Volume 22, Issue 12, December 1951
Index of content:
22(1951); http://dx.doi.org/10.1063/1.1745818View Description Hide Description
A spectrophotometer, equipped with photomultiplier tubes, is described for the wavelength range 2500–7000A. The apparatus is intended for the determination of light absorption in microscopic objects and is especially useful for studies of biological material. The guiding principle of the construction is that the object in the course of the measurement should have a fixed position. Some applications concerning studies of small parts of cellulose and wood fibers are given. The weight of the examined samples has been between 10−10−10−12g.
22(1951); http://dx.doi.org/10.1063/1.1745819View Description Hide Description
The potentiometer embodies the principle of the normal fluxmeter method of measuring hysteresis loss but, while retaining the accuracy, enables the measurement to be made in a fraction of a minute. The potentiometer incorporates a number of tappings which are connected to individual contact studs so that by rotating a contact arm the current supplied to a magnetizing circuit can be varied in a cyclical manner between two limiting values. There are intermediate positions of the arm which correspond to intermediate values of current and these values differ by fixed amounts from one cycle of magnetization to the next. The contact arm also forms part of a stud switch so that a search coil can be disconnected from a fluxmeter over the part in each cycle over which the current changes between the intermediate and one of the limiting values. In this way a complete rotation of the arm is made to take a specimen through twelve cycles of magnetization and since the intermediate current values are evenly distributed over a complete cycle the fluxmeter registers a deflection which can be related to the hysteresis loss.
22(1951); http://dx.doi.org/10.1063/1.1745820View Description Hide Description
An instrument for measurement of the low frequency magnetic properties of thin layers is described. The difference signal from two opposed pick‐up coils, one of which contains the sample, is amplified, integrated, and amplified again to cause the vertical deflection of a cathode‐ray oscillograph to be proportional to the intensity of magnetization of the specimen. A signal is applied to the horizontal deflecting plates of the oscillograph to cause it to represent the applied magnetizing field in the region of the pick‐up coils. A large reduction in low frequency noise in the difference signal preamplifier is accomplished by use of a circuit similar to electrometer tube circuits. Noise introduced through integration of sharp peaked signals is reduced by use of first and third harmonic components in the magnetizing field current. A signal equal to noise is produced by a flux change of 75×10−6maxwell.
22(1951); http://dx.doi.org/10.1063/1.1745821View Description Hide Description
The trajectories of an electron with zero canonical angular momentum have been computed with third‐order accuracy for a 1/(1+x 2) axial field shape. By suitably matching the above solutions with a set of similar solutions obtained by shifting the origin, it is possible to obtain the complete zero canonical angular momentum trajectories corresponding to the double lens problem in which the axial field shape approximates rather closely one that is physically realizable. The numerical computations illustrate several typical trajectories. Design considerations are given to illustrate the utility and limitations of the theory.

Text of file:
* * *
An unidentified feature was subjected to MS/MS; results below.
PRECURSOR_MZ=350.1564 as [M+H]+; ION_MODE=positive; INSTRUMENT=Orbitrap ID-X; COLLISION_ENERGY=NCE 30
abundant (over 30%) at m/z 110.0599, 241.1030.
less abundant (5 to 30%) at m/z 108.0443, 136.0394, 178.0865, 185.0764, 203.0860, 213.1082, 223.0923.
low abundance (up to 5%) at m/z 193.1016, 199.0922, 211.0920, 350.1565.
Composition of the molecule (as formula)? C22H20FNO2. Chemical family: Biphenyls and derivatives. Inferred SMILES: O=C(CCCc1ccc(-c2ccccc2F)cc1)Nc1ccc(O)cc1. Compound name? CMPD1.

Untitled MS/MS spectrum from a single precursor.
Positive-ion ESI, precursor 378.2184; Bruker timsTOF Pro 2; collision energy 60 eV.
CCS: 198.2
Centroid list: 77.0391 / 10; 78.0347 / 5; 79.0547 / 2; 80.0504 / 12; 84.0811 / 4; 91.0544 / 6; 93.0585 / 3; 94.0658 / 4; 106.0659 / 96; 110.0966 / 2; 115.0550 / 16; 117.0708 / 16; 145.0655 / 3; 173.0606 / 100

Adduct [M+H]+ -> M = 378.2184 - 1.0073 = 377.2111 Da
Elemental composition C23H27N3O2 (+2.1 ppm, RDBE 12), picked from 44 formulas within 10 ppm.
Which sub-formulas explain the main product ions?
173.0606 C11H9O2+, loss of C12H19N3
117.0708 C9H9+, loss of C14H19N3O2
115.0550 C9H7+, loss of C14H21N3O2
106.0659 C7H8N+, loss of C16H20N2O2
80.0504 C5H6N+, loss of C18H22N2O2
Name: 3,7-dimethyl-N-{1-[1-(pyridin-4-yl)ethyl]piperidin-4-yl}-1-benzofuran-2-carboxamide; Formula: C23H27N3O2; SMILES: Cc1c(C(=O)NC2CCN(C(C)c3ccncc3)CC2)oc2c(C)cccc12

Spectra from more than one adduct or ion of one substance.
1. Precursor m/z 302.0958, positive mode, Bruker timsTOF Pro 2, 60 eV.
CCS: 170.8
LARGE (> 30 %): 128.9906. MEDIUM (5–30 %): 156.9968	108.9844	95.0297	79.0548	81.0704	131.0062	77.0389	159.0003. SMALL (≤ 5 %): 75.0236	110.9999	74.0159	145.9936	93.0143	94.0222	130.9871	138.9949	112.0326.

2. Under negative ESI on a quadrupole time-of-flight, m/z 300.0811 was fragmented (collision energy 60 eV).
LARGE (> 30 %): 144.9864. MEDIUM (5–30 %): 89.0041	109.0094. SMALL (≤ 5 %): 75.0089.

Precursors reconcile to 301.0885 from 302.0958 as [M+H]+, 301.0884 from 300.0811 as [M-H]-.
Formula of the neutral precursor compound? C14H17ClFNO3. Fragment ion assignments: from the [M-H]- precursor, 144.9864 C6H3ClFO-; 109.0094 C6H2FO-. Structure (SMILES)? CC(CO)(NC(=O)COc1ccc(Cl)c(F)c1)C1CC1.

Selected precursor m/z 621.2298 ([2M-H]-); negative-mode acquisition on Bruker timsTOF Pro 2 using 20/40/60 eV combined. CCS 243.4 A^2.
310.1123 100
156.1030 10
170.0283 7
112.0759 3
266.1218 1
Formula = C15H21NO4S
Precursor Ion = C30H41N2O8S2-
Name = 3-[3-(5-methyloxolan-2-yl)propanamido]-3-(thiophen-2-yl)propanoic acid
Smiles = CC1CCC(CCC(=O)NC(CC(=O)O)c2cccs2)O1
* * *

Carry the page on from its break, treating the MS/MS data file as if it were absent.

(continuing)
22(1951); http://dx.doi.org/10.1063/1.1745822View Description Hide Description
A micro‐electrophoresis apparatus based on interferometry is described. The interferometer consists of a modified Jamin arrangement, using only one plate while the other is replaced by a reflecting cell at right angles to the beam, thereby doubling the sensitivity. A cell filling requires 0.4 ml of solution. No thermostat is provided. Details of the optical and electrical equipment are given. The apparatus may also be used for diffusion experiments.
22(1951); http://dx.doi.org/10.1063/1.1745823View Description Hide Description
Air absorption in the conventional x‐ray fluorescence analysis equipment limits detection to elements heavier than calcium. To avoid absorption of the longer‐wavelength x‐rays from lighter elements, a vacuum system, or one filled with H2 or He, is required. A vacuum apparatus has been developed for the analysis of elements from magnesium to titanium. It contains the x‐ray tube for exciting fluorescence; a specimen holder for six specimens; a collimator to limit the fluorescent radiation to a parallel beam; and a single‐crystal, Geiger counter spectrometer to analyze the radiation. A pressurized, double‐film, nitrocellulose window is used for the Geiger counter because the usual mica windows are opaque to radiation from elements lighter than sulfur. For calcium Kα, the increase in intensity resulting from evacuating the chamber is 100‐fold, with far greater increases for the lighter elements. Alkali halides and gypsum were tested as analyzing crystals. An application of the equipment to the measurement of sulphur in oil indicates that 0.5 percent sulfur can be detected with ±0.03 percent accuracy in 5 to 10 minutes.